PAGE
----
Mixed outlook for commodities in 2018

Advisers looking for value in the commodities sector may wish to consider exposure to industrial metals within clients’ portfolios argues ETF Securities

Commodities have enjoyed a great start to 2018, from the low point mid-December they have rallied 6.5%[1], the performance has been broad-based too, driven not only by the Iran issues inflating the oil price but a rally in industrial/precious metals and agriculture.

We are wary of some who are interpreting this as being a positive sign for broad commodities this year. Commodities as an asset class are a very heterogeneous group and we expect varied performance from each.

Although we expect the Fed to continue to tighten policy, we think the downside risks to gold prices are limited because real interest rates are likely to remain depressed as inflation gains pace in the US. However, a shock event, such as an equity market correction, could force gold prices higher. On balance we see little change in gold prices in the coming year. Investors appear to be optimistic about gold despite the rising interest rate environment, we believe this is due to investors now seeing gold as an insurance policy from geopolitical concerns rather than investment.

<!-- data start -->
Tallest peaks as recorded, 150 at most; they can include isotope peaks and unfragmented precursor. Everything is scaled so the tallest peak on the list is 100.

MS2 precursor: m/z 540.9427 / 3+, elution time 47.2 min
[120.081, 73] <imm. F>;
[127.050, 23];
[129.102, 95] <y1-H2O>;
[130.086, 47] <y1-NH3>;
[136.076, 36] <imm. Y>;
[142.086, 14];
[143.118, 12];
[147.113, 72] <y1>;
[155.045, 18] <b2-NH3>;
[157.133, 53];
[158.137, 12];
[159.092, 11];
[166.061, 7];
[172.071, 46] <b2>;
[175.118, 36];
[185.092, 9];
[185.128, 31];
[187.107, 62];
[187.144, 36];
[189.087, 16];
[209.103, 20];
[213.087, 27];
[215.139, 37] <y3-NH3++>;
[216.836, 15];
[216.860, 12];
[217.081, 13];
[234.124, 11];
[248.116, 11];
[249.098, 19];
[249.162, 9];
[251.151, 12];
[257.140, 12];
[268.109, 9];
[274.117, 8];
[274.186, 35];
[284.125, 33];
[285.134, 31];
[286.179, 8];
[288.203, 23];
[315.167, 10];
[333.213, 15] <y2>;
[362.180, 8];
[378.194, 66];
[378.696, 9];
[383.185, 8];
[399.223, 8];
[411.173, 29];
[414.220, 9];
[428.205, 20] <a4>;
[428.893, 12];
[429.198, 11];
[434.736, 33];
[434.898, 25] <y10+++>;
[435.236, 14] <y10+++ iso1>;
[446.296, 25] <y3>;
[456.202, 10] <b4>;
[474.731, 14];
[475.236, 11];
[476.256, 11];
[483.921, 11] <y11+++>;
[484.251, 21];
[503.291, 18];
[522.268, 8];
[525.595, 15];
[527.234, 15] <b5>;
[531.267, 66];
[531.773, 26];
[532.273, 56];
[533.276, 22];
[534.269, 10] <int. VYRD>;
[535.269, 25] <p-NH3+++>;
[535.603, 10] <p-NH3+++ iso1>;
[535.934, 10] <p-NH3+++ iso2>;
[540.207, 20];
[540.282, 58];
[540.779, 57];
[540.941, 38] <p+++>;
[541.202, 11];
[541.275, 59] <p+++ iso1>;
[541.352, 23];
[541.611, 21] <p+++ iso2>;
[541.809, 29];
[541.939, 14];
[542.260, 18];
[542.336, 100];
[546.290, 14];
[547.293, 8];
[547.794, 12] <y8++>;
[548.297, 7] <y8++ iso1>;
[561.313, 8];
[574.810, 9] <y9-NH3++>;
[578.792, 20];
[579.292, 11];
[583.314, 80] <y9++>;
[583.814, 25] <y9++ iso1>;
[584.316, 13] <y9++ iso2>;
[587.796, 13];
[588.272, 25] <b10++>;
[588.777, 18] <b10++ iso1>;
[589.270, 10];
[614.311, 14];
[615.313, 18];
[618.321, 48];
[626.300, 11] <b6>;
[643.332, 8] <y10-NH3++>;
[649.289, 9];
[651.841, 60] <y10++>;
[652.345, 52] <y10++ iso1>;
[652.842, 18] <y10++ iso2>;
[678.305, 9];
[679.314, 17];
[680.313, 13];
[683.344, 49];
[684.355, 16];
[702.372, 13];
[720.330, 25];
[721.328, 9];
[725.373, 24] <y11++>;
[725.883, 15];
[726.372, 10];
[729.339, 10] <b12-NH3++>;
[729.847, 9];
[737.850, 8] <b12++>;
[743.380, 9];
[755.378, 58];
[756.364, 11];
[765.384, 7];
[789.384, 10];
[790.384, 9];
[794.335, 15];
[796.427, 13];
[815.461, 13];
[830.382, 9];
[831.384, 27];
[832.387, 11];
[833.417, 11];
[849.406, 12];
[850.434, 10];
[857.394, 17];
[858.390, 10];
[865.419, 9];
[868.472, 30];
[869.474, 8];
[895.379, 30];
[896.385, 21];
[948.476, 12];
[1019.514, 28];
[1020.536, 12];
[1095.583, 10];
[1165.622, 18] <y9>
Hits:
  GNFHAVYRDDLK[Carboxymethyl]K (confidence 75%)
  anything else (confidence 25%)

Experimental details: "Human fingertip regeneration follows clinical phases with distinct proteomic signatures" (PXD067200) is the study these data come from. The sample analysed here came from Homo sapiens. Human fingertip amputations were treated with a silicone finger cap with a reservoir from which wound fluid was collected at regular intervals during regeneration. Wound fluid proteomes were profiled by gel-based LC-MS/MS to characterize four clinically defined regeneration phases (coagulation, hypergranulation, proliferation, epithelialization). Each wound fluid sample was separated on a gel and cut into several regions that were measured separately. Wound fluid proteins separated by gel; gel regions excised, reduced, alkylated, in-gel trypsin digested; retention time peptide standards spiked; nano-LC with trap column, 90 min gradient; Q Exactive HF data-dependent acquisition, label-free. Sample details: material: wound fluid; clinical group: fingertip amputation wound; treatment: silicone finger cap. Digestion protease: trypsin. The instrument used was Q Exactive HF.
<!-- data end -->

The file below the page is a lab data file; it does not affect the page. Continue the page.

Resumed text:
Figure 1

Industrial Metals
We expect the most interesting commodity in 2018 to be industrial metals. They are likely to benefit the most from improving emerging market (EM) growth, at the same time we expect supply to remain in deficit in 2018 as the lack of investment in mining infrastructure continues to bite.
Emerging market  demand is crucial for commodity markets as they represent 70% of industrial metals demand. In this respect, we expect any weakness in commodity prices to be largely offset by solid demand growth, again led by China. Although concerns remain over the build-up of debt, Chinese policymakers have continued to show a willingness to support the financial system with stimulus to ease financial conditions.

Since industrial metal prices began to fall in 2011, capital expenditure by miners collapsed. In mid-2017 capital expenditure by the largest 100 mines was 60% lower than in mid-2013[2]. Given the long lag times behind investment and completion of mines, we don’t expect the tightness of mine supply to reverse any time soon.

Miners seem to have been cautious to increase spending as they wait for the price recovery to prove sustainable. Historically we have seen about a year-long lag between a recovery in price and a recovery in capital spending. It is likely in 2018, as commodity prices continue to rise, that we see capital expenditure growth turn positive, although the damage of 4 years of lack of investment in to mining infrastructure has already occurred and is why industrial metals remain in a supply deficit.

Figure 2

Historically we have found that metal markets begin to move towards a balance two years after miner profit margins hit rock-bottom. Miner margins fell to a low of 2%[3] at the beginning of 2016 and since have recovered to just over 7%[4]. So if we see a repeat of historical patterns, we should see supply begin to improve in late 2018, but it could take years to move back into balance.


[1] Source: Bloomberg as of close 5th Jan 2018

[2] Source: Bloomberg, WBMS, ETF Securities as of close 13 November 2017

[3] Source: Bloomberg as of close 22 November 2017

[4] Source: Bloomberg as of close 22 November 2017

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